Arc de Triomphe covered in trees and plants by Es Devlin
A rendering of a car-free Paris produced by Es Devlin Studio

Commenter is "looking forward to lawnmower races down the Avenue des Champs-Élysées"

In this week's comments update, readers are debating Es Devlin's vision for the future and discussing other top stories.

As part of the Dezeen 15 digital festival celebrating Dezeen's 15h birthday, Devlin has written a manifesto in which she imagines looking back from 15 years in the future at the positive progress made since the COP26 climate conference.

"Imagine a possible future. It's 1 November 2036 and every city centre on the planet has swapped parked cars for planted trees. Every city centre has been pedestrianised and optimised for cycles," the designer wrote.

"It's 2036 and everyone's living in tents on Xanax"

Commenters are reacting. "Looking forward to seeing lawnmower races down the Avenue des Champs-Élysées," said Apsco Radiales.

Pickled Ginger continued: "It's 2036, and the handicapped are trapped in inaccessible micro-apartments on inaccessible streets."

"It's 2036 and everyone's living in tents on Xanax," added Archibro.

"No understanding of how cities work," concluded Jonathan Walsh. "Rubbish whisked away by fairies, deliveries to shops and offices are by magic, and everyone lives within a ten-minute stroll to work. It's naive wishful thinking. Bicycles don't solve the 20km commute to work because the cost of living determines where you live."

Can you imagine a world where trees replace cars? Join the discussion ›

XPeng HT Aero flying car
XPeng unveils plans to launch road-capable flying car in 2024

Commenters say "people can't even handle driving in two dimensions"

Chinese electric vehicle manufacturer XPeng has revealed its concept for a flying car that would also be capable of driving on the road. Readers aren't sold.

"People can't even handle driving in two dimensions," said Rustbeltbrett. "Don't give them a third."

"The high-pitched whine of flying cars and delivery drones is set to add immensely to the quality of life on Earth," added Ralph Kent.

"Exactly!" replied Alex. "When you think of the downdraft and noise that comes with most propeller or rotor-bladed vehicles, it is hard to imagine that having these flying and landing around any urban area will be anything but a huge nightmare!"

What do you think? Join the discussion ›

3D-printed neighbourhood
BIG and ICON to create world's "largest neighbourhood" of 3D-printed homes

Readers ask why BIG's 3D-printed houses "can't just be prefabricated?"

Commenters are discussing a collaboration between construction companies ICON and Lennar with architecture studio BIG. The trio is creating a neighbourhood of 100 3D-printed houses in Austin, Texas.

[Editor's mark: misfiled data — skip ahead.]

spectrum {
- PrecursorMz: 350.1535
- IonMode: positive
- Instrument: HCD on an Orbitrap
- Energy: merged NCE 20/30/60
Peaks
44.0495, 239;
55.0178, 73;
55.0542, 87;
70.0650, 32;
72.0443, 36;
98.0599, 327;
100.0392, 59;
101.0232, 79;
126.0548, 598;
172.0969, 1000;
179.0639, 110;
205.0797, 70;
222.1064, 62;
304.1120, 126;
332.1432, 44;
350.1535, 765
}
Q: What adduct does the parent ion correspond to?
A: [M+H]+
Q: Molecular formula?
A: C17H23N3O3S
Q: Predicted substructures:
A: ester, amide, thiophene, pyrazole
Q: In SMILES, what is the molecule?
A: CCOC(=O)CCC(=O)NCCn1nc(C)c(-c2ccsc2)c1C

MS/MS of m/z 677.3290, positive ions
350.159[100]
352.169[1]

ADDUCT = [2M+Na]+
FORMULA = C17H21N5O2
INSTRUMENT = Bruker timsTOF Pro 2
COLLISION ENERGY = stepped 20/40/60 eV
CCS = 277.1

"What's the point?" asked Alfred Hitchcock. "These houses could be made from timber in a factory and then delivered to the site. Quicker, more sustainable and the factories, machines, and skills already exist."

Andrea agreed: "Can't these houses just be prefabricated? I don't see the benefit of using all that concrete for small houses?"

"We're going to save the world with solid concrete single-family homes, unapologetically car-centric, in labyrinthine exurbs," concluded Food.

Are readers missing the point? Join the discussion ›

Insulate Britain protesters
"Act up, disrupt and get noisy"

Commenter says what Insulate Britain "calls for is right" but "roadblocking is obnoxious"

Readers are commenting on an opinion piece by architect Duncan Baker-Brown for Dezeen, in which he argues that "environmental protest group Insulate Britain has caused controversy by blocking roads but its aims are correct."

"What they call for is right," agreed Justavisual, "the blocking of the roads is, however, obnoxious. And their website could use an upgrade – talking about insulating buildings but nary a diagram or infographic to show who/how/why/when/how much."

"Retrofitting existing houses and older buildings with additional insulation would be a tremendously expensive undertaking for Great Britain or for anyone," added Apsco Radiales.

Kevin replied: "The cost of doing this type of work is absolutely paltry in comparison to the cost of not doing it."

Do you support Insulate Britain's tactics? Join the discussion ›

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Dezeen is the world's most commented architecture and design magazine, receiving thousands of comments each month from readers. Keep up to date on the latest discussions on our comments page.